March 23 2018 08:30 AM

I will keep cheering for the underdog, even if it isn’t logical.

I’ve always been a big fan of March Madness. Initially it was because of my interest in the sport of basketball and my propensity for cheering for my team — the K-State Wildcats. As I got older, my attraction to the crazy couple weeks of basketball changed.

I am drawn in every year by a story of an underdog, a story of a fighter, or a story of a player that laid everything on the court for his or her team.

That’s what we love about sports, right? It’s the personal commitment and investment in that one moment — that moment that anything can happen, everything is there to gain, and more is available to lose.

A few weeks back, I was standing in the pit of my parent’s dairy barn helping with an early morning milking and feeling exactly the same way as I do during March Madness. I’ve written before about some of the lessons that my childhood in that barn taught me.

Standing there as another wave of nostalgia washed over me, a different thought ran through my head.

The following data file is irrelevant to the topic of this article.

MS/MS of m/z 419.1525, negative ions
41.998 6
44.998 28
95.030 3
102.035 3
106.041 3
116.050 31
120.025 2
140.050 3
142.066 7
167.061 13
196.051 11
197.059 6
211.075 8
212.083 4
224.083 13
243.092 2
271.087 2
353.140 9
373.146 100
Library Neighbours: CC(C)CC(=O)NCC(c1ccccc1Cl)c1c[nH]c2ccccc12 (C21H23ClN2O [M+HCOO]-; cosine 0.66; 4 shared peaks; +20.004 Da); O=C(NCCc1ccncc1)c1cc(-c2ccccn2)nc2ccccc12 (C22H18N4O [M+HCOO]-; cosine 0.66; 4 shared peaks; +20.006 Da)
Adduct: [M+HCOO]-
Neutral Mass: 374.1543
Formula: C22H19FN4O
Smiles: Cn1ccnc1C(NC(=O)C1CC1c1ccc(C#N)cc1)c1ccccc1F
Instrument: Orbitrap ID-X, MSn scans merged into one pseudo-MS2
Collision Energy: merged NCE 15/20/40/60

This is what I’m fighting for.

I know this year has been tough. I know because I’ve lived it, listening to my parents, listening to my friends, and fielding calls from our readers. I know because of the milk price numbers and predictions, and yet that little Cinderella story nags in the back of my head.

This is what I’m fighting for.

Because when it’s personal, it matters. I heard a speaker a couple of weeks ago at a conference, and he said, “If you’ve never cried at work, you don’t care.”

I know many farmers who have. I know farmers who have fought, who have left everything “on the court”, and I know Cinderella stories that have ended in failure and ended in success.

But every time I hear another one, I can’t help myself; I cheer for that underdog. And you know what, I will keep doing it, even if it isn’t logical, even if they won’t always win. It goes against my nature to do anything else.


Maggie Seiler

The author is an associate editor. She covers feeding and nutrition, youth activities, and heads up the World Dairy Expo Supplement. Maggie was raised on a 150-cow dairy near Valley Center, Kansas, and graduated from Kansas State University with degrees in agricultural communications and animal sciences.